are not referenced, so a consumer of ESIS data would have no way of
knowing to what notations such names as 'date' and 'length' actually

This example is only symptomatic of the real problem, which is the
lack of an explicit connection between names like 'date' or 'length'
and notation declarations.  The only workaround seems to be to "pull
in" the notations via suitably declared (albeit bogus) external
entities, which could lead to a sneaky scheme like this:

   <!ENTITY bogus.date   PUBLIC "foo//bar"   NDATA date >
   <!ENTITY bogus.length PUBLIC "baz//blort" NDATA length >
   <!ATTLIST person
         notations ENTITIES #FIXED "bogus.date bogus.length"
         dtype-map CDATA    #FIXED "notations public binding" 

(where the first name in 'dtype-map' identifies the 'notations'
attribute as the "hook" to the notation declarations.)  Of course, all
this is even further away from the straightforward syntax of K.4.4.2!

Fifth - well, it seems to have been covered already, in a way.  The
Note comes with a link to a Comment from the W3C Staff:


While the basic criticism of the Comment - apparent reliance on a
global convention regarding the names 'e-dtype' and 'a-dtype' - is
well taken, it's somewhat surprising that this should serve as yet
another occasion to flog the favorite maguffin of the W3C.  Presuming
that everyone simply has to jump on the Namespace bandwagon has no
relevance to the technical merits of the proposal in the Note.  If
anything, the modified example (using colonized names) is worse than
the original kludge.  And it *is* a kludge, all but admitted, since
the intent is to give legacy systems something to work with.  In fact,
the Note has this:

  NOTE: The "dtype" attributes are based on notations instead of XML
  Namespaces because they are meaningful in the DTD and not in the
  document instance. [...]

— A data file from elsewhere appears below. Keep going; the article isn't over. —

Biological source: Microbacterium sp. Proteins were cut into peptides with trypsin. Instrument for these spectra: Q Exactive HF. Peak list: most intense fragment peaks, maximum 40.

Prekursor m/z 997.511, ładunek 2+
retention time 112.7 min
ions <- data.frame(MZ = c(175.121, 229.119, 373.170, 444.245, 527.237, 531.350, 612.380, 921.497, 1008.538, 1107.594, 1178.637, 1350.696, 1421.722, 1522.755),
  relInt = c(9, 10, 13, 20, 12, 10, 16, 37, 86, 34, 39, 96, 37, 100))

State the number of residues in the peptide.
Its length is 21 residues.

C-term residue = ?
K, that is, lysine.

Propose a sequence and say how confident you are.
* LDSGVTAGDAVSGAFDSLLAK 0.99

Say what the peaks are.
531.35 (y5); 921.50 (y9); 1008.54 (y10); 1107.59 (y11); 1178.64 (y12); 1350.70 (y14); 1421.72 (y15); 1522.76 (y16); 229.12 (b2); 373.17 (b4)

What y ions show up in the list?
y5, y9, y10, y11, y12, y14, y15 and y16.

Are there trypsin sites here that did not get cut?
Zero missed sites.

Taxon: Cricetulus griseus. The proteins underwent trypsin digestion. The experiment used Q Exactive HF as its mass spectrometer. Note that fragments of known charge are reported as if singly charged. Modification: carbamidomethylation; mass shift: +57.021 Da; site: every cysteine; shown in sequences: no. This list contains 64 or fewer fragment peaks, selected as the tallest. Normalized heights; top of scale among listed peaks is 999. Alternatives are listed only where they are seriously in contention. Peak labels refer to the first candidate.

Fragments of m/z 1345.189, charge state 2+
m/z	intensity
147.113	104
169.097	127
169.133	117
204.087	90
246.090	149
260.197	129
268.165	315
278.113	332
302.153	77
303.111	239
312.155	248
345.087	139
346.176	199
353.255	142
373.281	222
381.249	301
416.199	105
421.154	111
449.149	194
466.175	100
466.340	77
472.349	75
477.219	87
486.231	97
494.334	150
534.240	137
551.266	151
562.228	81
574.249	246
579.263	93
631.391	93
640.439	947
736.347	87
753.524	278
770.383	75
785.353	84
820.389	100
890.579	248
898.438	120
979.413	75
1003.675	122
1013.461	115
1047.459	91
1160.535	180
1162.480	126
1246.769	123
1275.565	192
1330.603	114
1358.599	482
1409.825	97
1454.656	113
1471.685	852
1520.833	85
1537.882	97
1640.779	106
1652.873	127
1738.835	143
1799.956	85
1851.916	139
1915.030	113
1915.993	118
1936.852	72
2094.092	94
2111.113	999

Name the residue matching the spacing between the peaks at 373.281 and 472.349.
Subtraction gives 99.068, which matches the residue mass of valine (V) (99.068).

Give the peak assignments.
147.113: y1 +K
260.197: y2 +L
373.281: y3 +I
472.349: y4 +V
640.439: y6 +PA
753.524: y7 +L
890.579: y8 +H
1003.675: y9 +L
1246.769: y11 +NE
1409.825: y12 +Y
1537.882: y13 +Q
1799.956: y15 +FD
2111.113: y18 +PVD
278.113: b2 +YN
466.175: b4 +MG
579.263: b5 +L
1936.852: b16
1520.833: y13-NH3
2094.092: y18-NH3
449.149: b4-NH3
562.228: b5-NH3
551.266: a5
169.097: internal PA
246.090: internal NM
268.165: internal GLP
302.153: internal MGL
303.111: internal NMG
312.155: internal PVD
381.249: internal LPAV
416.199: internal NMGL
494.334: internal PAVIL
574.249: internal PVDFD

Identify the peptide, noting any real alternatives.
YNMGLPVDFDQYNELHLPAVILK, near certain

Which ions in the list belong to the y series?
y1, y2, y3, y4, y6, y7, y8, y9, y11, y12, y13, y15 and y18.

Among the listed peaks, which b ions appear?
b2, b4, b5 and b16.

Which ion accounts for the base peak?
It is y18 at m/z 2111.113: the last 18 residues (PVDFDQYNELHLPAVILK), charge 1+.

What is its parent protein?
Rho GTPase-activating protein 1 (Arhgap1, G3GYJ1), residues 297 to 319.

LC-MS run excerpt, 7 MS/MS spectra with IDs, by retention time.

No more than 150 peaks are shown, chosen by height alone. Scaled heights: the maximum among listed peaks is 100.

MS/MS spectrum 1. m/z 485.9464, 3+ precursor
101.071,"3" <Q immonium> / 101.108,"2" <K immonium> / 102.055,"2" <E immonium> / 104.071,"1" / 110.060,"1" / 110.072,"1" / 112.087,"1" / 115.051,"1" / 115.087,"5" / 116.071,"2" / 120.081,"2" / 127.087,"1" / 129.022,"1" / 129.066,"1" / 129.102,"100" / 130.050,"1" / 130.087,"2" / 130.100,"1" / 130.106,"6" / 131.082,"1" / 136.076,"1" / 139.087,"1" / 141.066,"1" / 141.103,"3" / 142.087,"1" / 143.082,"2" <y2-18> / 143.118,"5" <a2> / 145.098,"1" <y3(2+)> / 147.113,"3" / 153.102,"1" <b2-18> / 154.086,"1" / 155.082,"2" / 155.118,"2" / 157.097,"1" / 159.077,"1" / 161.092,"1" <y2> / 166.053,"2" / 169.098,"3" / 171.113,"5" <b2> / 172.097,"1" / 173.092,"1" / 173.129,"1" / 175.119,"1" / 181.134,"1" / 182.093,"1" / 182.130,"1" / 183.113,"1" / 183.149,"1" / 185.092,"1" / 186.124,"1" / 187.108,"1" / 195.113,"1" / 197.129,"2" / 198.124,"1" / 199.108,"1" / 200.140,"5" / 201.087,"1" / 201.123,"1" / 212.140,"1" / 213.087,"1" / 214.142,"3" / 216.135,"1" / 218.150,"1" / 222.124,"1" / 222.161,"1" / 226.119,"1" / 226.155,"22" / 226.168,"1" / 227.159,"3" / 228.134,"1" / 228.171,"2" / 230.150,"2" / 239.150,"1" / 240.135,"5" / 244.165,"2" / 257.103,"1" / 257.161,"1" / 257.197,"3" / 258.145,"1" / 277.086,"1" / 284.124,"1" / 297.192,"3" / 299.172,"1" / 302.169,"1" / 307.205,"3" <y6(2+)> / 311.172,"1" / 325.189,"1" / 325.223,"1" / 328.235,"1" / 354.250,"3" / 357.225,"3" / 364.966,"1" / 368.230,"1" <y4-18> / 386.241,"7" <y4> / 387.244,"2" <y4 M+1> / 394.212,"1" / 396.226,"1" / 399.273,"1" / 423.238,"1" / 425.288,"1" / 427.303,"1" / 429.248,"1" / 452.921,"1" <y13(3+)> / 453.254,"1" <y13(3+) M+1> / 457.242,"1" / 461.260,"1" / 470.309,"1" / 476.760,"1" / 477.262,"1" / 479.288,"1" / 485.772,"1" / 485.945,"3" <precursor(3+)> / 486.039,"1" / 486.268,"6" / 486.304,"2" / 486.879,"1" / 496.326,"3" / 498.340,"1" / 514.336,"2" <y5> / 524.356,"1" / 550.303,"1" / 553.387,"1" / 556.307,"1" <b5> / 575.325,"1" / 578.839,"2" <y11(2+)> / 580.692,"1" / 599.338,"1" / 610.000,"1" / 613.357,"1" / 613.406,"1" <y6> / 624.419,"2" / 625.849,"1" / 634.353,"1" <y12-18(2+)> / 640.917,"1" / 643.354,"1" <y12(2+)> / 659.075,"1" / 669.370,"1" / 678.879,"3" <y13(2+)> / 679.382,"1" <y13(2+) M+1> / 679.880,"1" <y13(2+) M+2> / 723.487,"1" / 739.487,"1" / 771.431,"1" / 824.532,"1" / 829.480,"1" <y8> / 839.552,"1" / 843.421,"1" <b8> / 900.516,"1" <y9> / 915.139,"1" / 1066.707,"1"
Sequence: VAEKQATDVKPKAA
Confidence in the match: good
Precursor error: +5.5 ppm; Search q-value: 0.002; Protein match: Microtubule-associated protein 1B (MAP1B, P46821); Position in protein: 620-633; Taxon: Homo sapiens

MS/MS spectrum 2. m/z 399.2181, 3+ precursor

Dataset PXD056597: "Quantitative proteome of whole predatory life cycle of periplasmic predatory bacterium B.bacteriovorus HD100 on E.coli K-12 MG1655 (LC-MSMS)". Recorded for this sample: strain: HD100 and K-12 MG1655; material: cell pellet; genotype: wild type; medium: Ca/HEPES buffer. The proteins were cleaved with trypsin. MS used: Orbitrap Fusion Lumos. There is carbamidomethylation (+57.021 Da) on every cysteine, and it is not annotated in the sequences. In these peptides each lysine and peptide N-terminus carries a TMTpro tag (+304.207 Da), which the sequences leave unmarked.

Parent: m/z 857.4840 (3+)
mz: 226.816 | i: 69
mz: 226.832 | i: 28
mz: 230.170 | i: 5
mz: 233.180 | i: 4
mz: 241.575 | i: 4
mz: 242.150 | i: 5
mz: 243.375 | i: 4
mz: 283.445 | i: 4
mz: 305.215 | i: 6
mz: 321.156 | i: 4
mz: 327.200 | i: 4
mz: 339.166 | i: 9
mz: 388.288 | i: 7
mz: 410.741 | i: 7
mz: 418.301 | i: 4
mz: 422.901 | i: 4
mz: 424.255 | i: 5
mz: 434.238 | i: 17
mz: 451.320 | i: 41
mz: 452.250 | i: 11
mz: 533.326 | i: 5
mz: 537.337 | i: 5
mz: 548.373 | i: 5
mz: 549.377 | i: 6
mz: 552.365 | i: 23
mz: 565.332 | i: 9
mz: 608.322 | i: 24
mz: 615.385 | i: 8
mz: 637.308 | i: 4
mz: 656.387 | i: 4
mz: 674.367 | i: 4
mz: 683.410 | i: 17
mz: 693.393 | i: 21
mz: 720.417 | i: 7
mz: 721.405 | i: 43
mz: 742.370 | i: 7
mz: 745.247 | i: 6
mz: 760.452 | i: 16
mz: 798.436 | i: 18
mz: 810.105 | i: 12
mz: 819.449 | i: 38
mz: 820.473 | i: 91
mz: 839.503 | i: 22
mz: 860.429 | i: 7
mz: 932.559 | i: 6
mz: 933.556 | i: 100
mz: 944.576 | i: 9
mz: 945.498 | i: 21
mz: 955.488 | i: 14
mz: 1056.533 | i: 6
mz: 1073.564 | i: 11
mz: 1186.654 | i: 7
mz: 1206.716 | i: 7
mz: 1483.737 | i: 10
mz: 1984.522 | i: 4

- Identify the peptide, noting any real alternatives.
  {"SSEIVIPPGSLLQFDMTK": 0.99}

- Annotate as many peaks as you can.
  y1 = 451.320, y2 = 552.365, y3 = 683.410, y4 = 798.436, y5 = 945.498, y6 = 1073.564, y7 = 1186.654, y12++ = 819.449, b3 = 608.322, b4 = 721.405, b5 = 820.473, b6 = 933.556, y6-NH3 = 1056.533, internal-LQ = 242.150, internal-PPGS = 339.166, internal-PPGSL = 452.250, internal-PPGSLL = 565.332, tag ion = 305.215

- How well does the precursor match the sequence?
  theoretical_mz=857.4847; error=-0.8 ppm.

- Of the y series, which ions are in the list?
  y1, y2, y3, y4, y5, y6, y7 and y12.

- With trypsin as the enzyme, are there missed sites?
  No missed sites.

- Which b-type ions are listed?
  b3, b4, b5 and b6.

That is, introducing namespace prefixes into names that are visible in
a DTD is an utterly bogus approach, because such prefixes are strictly
tactical in any given instance.  The alpha-renaming requirement of the
namespace bogosity is not "solved" by rewriting DTDs all the time, nor
does poisoning DTDs with the same slicing-and-dicing rigamarole with
otherwise atomic names serve any constructive purpose for legacy

Moreover, rushing the deus ex machina du jour to the rescue actually
obscures the real issue at hand: the global convention.  The important
thing here is not its existence, but its annunciation, i.e *declaring*
the fact that a convention is in force (global or no).  That is, it's
not necessary for a (legacy) application to bind itself to 'a-dtype'
or 'dtype-map' as the *fixed* name of the notation mapping attribute.
A processing instruction (which retains the advantage of also being
passed to ESIS consumers) does the trick:

  <?xml:notation-map map-name="dtype-map" ?>

(or elaborations thereof, to cater to things like different names for
different element types, etc.)

I'm aware that the W3C's horror of things like declaration syntax and
DTDs is matched only by a visceral distaste for PIs, but we shouldn't
lose sight of the fact that the proposal is aimed at legacy systems.

Received on Friday, 4 February 2000 10:00:56 GMT